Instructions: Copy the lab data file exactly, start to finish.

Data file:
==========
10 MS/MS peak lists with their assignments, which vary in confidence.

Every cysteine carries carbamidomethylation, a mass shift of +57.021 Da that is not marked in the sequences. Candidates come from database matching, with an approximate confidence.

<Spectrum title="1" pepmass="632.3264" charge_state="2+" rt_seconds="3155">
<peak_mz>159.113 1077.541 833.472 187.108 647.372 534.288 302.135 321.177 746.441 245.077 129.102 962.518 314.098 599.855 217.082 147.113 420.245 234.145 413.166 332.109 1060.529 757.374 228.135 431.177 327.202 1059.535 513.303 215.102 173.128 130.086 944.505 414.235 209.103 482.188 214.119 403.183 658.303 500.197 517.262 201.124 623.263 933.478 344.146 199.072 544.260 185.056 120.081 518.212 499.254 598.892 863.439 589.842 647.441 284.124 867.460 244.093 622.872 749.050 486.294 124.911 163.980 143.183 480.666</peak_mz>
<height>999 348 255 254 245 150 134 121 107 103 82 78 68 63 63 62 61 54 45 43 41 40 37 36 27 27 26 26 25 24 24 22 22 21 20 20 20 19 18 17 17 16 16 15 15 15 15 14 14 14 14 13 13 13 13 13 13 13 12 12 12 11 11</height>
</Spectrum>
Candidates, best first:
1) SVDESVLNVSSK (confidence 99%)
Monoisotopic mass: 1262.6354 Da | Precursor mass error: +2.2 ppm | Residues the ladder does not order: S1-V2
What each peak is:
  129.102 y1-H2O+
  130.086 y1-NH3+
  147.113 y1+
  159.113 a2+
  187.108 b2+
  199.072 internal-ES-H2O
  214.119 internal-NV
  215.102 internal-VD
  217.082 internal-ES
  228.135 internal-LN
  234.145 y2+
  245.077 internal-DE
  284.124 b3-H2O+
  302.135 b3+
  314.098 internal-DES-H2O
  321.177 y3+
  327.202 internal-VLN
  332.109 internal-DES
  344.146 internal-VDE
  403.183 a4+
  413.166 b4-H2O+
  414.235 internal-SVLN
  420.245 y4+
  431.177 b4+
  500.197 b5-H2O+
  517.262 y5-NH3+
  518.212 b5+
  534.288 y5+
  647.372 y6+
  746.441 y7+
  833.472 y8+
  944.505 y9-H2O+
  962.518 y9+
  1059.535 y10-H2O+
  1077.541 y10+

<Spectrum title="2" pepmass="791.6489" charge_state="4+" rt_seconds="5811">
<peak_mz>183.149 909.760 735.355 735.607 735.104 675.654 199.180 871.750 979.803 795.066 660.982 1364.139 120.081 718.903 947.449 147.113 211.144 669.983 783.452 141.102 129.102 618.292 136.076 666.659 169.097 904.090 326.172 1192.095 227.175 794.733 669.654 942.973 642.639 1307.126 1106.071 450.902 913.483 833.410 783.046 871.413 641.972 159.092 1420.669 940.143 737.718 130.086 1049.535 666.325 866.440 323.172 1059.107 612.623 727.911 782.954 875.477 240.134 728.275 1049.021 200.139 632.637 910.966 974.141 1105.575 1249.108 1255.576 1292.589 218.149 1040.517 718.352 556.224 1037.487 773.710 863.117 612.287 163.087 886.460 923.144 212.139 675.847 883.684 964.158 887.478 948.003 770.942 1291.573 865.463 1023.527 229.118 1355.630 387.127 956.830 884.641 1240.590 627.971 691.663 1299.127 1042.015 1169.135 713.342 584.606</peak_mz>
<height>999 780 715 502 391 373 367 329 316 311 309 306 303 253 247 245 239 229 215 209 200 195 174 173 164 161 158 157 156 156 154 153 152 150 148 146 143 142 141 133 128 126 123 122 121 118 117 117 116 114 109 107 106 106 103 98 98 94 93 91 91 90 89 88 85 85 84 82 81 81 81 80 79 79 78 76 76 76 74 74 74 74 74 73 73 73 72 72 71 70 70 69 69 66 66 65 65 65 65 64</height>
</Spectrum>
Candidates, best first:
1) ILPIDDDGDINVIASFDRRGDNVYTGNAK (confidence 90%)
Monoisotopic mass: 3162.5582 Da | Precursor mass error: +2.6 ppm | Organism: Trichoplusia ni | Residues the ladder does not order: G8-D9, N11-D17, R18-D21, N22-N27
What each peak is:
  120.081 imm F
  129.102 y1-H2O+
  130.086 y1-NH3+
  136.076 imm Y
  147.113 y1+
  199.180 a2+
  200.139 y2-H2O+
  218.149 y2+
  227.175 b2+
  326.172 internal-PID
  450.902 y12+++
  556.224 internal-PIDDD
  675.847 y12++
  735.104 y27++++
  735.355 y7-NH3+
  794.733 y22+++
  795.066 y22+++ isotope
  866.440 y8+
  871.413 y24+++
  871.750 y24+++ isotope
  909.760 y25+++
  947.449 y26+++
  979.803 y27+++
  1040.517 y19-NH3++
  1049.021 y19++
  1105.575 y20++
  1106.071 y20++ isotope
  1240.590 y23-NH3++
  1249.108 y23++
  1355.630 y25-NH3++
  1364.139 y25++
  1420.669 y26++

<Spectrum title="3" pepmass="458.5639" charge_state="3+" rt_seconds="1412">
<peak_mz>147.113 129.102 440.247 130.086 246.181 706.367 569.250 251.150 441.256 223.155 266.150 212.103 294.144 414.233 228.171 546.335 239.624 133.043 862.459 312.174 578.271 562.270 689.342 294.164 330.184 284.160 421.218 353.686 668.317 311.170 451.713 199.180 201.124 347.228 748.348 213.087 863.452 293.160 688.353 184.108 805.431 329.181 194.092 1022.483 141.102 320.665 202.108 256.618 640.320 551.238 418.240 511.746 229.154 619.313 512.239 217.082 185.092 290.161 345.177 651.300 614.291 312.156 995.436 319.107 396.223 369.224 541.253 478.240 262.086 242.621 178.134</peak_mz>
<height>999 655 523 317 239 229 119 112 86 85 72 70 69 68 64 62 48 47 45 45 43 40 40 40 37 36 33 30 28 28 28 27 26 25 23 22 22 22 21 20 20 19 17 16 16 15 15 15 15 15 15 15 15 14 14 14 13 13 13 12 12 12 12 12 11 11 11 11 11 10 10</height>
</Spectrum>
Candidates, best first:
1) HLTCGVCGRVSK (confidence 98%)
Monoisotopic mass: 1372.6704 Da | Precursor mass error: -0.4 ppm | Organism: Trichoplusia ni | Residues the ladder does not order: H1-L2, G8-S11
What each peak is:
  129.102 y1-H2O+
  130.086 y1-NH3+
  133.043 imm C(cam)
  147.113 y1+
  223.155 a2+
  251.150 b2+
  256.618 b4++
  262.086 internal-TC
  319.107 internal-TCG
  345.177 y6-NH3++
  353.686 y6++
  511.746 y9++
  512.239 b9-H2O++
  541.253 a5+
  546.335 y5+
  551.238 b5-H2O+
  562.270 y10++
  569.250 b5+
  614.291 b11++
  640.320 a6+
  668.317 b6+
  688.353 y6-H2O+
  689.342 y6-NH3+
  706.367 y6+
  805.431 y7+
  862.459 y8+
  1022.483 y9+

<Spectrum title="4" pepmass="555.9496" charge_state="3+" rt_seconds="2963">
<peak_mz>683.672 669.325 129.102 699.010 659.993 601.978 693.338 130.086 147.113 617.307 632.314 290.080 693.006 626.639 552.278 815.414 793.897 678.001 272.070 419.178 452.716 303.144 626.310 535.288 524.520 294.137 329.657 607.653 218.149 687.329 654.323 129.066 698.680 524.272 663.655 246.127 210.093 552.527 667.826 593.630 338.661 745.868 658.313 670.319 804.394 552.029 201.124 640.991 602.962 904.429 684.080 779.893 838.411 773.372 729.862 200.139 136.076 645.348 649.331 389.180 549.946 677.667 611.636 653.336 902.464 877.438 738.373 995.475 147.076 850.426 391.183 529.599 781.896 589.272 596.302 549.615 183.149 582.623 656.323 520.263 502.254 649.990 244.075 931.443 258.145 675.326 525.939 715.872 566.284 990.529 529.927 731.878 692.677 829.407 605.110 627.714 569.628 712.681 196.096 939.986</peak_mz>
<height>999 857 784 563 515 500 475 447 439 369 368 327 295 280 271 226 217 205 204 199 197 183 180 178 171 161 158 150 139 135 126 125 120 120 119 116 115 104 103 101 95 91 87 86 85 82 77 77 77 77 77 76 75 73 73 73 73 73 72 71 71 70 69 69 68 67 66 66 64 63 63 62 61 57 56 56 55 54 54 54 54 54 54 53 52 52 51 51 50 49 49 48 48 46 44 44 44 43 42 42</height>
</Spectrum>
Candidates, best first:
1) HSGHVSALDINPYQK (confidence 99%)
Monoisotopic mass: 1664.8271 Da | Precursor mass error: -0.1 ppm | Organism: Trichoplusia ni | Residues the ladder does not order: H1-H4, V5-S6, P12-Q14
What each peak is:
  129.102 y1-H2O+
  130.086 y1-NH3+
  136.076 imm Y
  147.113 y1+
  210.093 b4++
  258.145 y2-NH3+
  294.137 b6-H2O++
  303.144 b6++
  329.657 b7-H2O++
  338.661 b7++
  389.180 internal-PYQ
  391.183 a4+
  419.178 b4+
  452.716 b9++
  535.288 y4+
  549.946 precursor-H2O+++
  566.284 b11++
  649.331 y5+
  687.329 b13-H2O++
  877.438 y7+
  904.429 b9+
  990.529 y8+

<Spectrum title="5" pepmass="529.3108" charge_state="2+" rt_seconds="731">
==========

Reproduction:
10 MS/MS peak lists with their assignments, which vary in confidence.

Every cysteine carries carbamidomethylation, a mass shift of +57.021 Da that is not marked in the sequences. Candidates come from database matching, with an approximate confidence.

<Spectrum title="1" pepmass="632.3264" charge_state="2+" rt_seconds="3155">
<peak_mz>159.113 1077.541 833.472 187.108 647.372 534.288 302.135 321.177 746.441 245.077 129.102 962.518 314.098 599.855 217.082 147.113 420.245 234.145 413.166 332.109 1060.529 757.374 228.135 431.177 327.202 1059.535 513.303 215.102 173.128 130.086 944.505 414.235 209.103 482.188 214.119 403.183 658.303 500.197 517.262 201.124 623.263 933.478 344.146 199.072 544.260 185.056 120.081 518.212 499.254 598.892 863.439 589.842 647.441 284.124 867.460 244.093 622.872 749.050 486.294 124.911 163.980 143.183 480.666</peak_mz>
<height>999 348 255 254 245 150 134 121 107 103 82 78 68 63 63 62 61 54 45 43 41 40 37 36 27 27 26 26 25 24 24 22 22 21 20 20 20 19 18 17 17 16 16 15 15 15 15 14 14 14 14 13 13 13 13 13 13 13 12 12 12 11 11</height>
</Spectrum>
Candidates, best first:
1) SVDESVLNVSSK (confidence 99%)
Monoisotopic mass: 1262.6354 Da | Precursor mass error: +2.2 ppm | Residues the ladder does not order: S1-V2
What each peak is:
  129.102 y1-H2O+
  130.086 y1-NH3+
  147.113 y1+
  159.113 a2+
  187.108 b2+
  199.072 internal-ES-H2O
  214.119 internal-NV
  215.102 internal-VD
  217.082 internal-ES
  228.135 internal-LN
  234.145 y2+
  245.077 internal-DE
  284.124 b3-H2O+
  302.135 b3+
  314.098 internal-DES-H2O
  321.177 y3+
  327.202 internal-VLN
  332.109 internal-DES
  344.146 internal-VDE
  403.183 a4+
  413.166 b4-H2O+
  414.235 internal-SVLN
  420.245 y4+
  431.177 b4+
  500.197 b5-H2O+
  517.262 y5-NH3+
  518.212 b5+
  534.288 y5+
  647.372 y6+
  746.441 y7+
  833.472 y8+
  944.505 y9-H2O+
  962.518 y9+
  1059.535 y10-H2O+
  1077.541 y10+

<Spectrum title="2" pepmass="791.6489" charge_state="4+" rt_seconds="5811">
<peak_mz>183.149 909.760 735.355 735.607 735.104 675.654 199.180 871.750 979.803 795.066 660.982 1364.139 120.081 718.903 947.449 147.113 211.144 669.983 783.452 141.102 129.102 618.292 136.076 666.659 169.097 904.090 326.172 1192.095 227.175 794.733 669.654 942.973 642.639 1307.126 1106.071 450.902 913.483 833.410 783.046 871.413 641.972 159.092 1420.669 940.143 737.718 130.086 1049.535 666.325 866.440 323.172 1059.107 612.623 727.911 782.954 875.477 240.134 728.275 1049.021 200.139 632.637 910.966 974.141 1105.575 1249.108 1255.576 1292.589 218.149 1040.517 718.352 556.224 1037.487 773.710 863.117 612.287 163.087 886.460 923.144 212.139 675.847 883.684 964.158 887.478 948.003 770.942 1291.573 865.463 1023.527 229.118 1355.630 387.127 956.830 884.641 1240.590 627.971 691.663 1299.127 1042.015 1169.135 713.342 584.606</peak_mz>
<height>999 780 715 502 391 373 367 329 316 311 309 306 303 253 247 245 239 229 215 209 200 195 174 173 164 161 158 157 156 156 154 153 152 150 148 146 143 142 141 133 128 126 123 122 121 118 117 117 116 114 109 107 106 106 103 98 98 94 93 91 91 90 89 88 85 85 84 82 81 81 81 80 79 79 78 76 76 76 74 74 74 74 74 73 73 73 72 72 71 70 70 69 69 66 66 65 65 65 65 64</height>
</Spectrum>
Candidates, best first:
1) ILPIDDDGDINVIASFDRRGDNVYTGNAK (confidence 90%)
Monoisotopic mass: 3162.5582 Da | Precursor mass error: +2.6 ppm | Organism: Trichoplusia ni | Residues the ladder does not order: G8-D9, N11-D17, R18-D21, N22-N27
What each peak is:
  120.081 imm F
  129.102 y1-H2O+
  130.086 y1-NH3+
  136.076 imm Y
  147.113 y1+
  199.180 a2+
  200.139 y2-H2O+
  218.149 y2+
  227.175 b2+
  326.172 internal-PID
  450.902 y12+++
  556.224 internal-PIDDD
  675.847 y12++
  735.104 y27++++
  735.355 y7-NH3+
  794.733 y22+++
  795.066 y22+++ isotope
  866.440 y8+
  871.413 y24+++
  871.750 y24+++ isotope
  909.760 y25+++
  947.449 y26+++
  979.803 y27+++
  1040.517 y19-NH3++
  1049.021 y19++
  1105.575 y20++
  1106.071 y20++ isotope
  1240.590 y23-NH3++
  1249.108 y23++
  1355.630 y25-NH3++
  1364.139 y25++
  1420.669 y26++

<Spectrum title="3" pepmass="458.5639" charge_state="3+" rt_seconds="1412">
<peak_mz>147.113 129.102 440.247 130.086 246.181 706.367 569.250 251.150 441.256 223.155 266.150 212.103 294.144 414.233 228.171 546.335 239.624 133.043 862.459 312.174 578.271 562.270 689.342 294.164 330.184 284.160 421.218 353.686 668.317 311.170 451.713 199.180 201.124 347.228 748.348 213.087 863.452 293.160 688.353 184.108 805.431 329.181 194.092 1022.483 141.102 320.665 202.108 256.618 640.320 551.238 418.240 511.746 229.154 619.313 512.239 217.082 185.092 290.161 345.177 651.300 614.291 312.156 995.436 319.107 396.223 369.224 541.253 478.240 262.086 242.621 178.134</peak_mz>
<height>999 655 523 317 239 229 119 112 86 85 72 70 69 68 64 62 48 47 45 45 43 40 40 40 37 36 33 30 28 28 28 27 26 25 23 22 22 22 21 20 20 19 17 16 16 15 15 15 15 15 15 15 15 14 14 14 13 13 13 12 12 12 12 12 11 11 11 11 11 10 10</height>
</Spectrum>
Candidates, best first:
1) HLTCGVCGRVSK (confidence 98%)
Monoisotopic mass: 1372.6704 Da | Precursor mass error: -0.4 ppm | Organism: Trichoplusia ni | Residues the ladder does not order: H1-L2, G8-S11
What each peak is:
  129.102 y1-H2O+
  130.086 y1-NH3+
  133.043 imm C(cam)
  147.113 y1+
  223.155 a2+
  251.150 b2+
  256.618 b4++
  262.086 internal-TC
  319.107 internal-TCG
  345.177 y6-NH3++
  353.686 y6++
  511.746 y9++
  512.239 b9-H2O++
  541.253 a5+
  546.335 y5+
  551.238 b5-H2O+
  562.270 y10++
  569.250 b5+
  614.291 b11++
  640.320 a6+
  668.317 b6+
  688.353 y6-H2O+
  689.342 y6-NH3+
  706.367 y6+
  805.431 y7+
  862.459 y8+
  1022.483 y9+

<Spectrum title="4" pepmass="555.9496" charge_state="3+" rt_seconds="2963">
<peak_mz>683.672 669.325 129.102 699.010 659.993 601.978 693.338 130.086 147.113 617.307 632.314 290.080 693.006 626.639 552.278 815.414 793.897 678.001 272.070 419.178 452.716 303.144 626.310 535.288 524.520 294.137 329.657 607.653 218.149 687.329 654.323 129.066 698.680 524.272 663.655 246.127 210.093 552.527 667.826 593.630 338.661 745.868 658.313 670.319 804.394 552.029 201.124 640.991 602.962 904.429 684.080 779.893 838.411 773.372 729.862 200.139 136.076 645.348 649.331 389.180 549.946 677.667 611.636 653.336 902.464 877.438 738.373 995.475 147.076 850.426 391.183 529.599 781.896 589.272 596.302 549.615 183.149 582.623 656.323 520.263 502.254 649.990 244.075 931.443 258.145 675.326 525.939 715.872 566.284 990.529 529.927 731.878 692.677 829.407 605.110 627.714 569.628 712.681 196.096 939.986</peak_mz>
<height>999 857 784 563 515 500 475 447 439 369 368 327 295 280 271 226 217 205 204 199 197 183 180 178 171 161 158 150 139 135 126 125 120 120 119 116 115 104 103 101 95 91 87 86 85 82 77 77 77 77 77 76 75 73 73 73 73 73 72 71 71 70 69 69 68 67 66 66 64 63 63 62 61 57 56 56 55 54 54 54 54 54 54 53 52 52 51 51 50 49 49 48 48 46 44 44 44 43 42 42</height>
</Spectrum>
Candidates, best first:
1) HSGHVSALDINPYQK (confidence 99%)
Monoisotopic mass: 1664.8271 Da | Precursor mass error: -0.1 ppm | Organism: Trichoplusia ni | Residues the ladder does not order: H1-H4, V5-S6, P12-Q14
What each peak is:
  129.102 y1-H2O+
  130.086 y1-NH3+
  136.076 imm Y
  147.113 y1+
  210.093 b4++
  258.145 y2-NH3+
  294.137 b6-H2O++
  303.144 b6++
  329.657 b7-H2O++
  338.661 b7++
  389.180 internal-PYQ
  391.183 a4+
  419.178 b4+
  452.716 b9++
  535.288 y4+
  549.946 precursor-H2O+++
  566.284 b11++
  649.331 y5+
  687.329 b13-H2O++
  877.438 y7+
  904.429 b9+
  990.529 y8+

<Spectrum title="5" pepmass="529.3108" charge_state="2+" rt_seconds="731">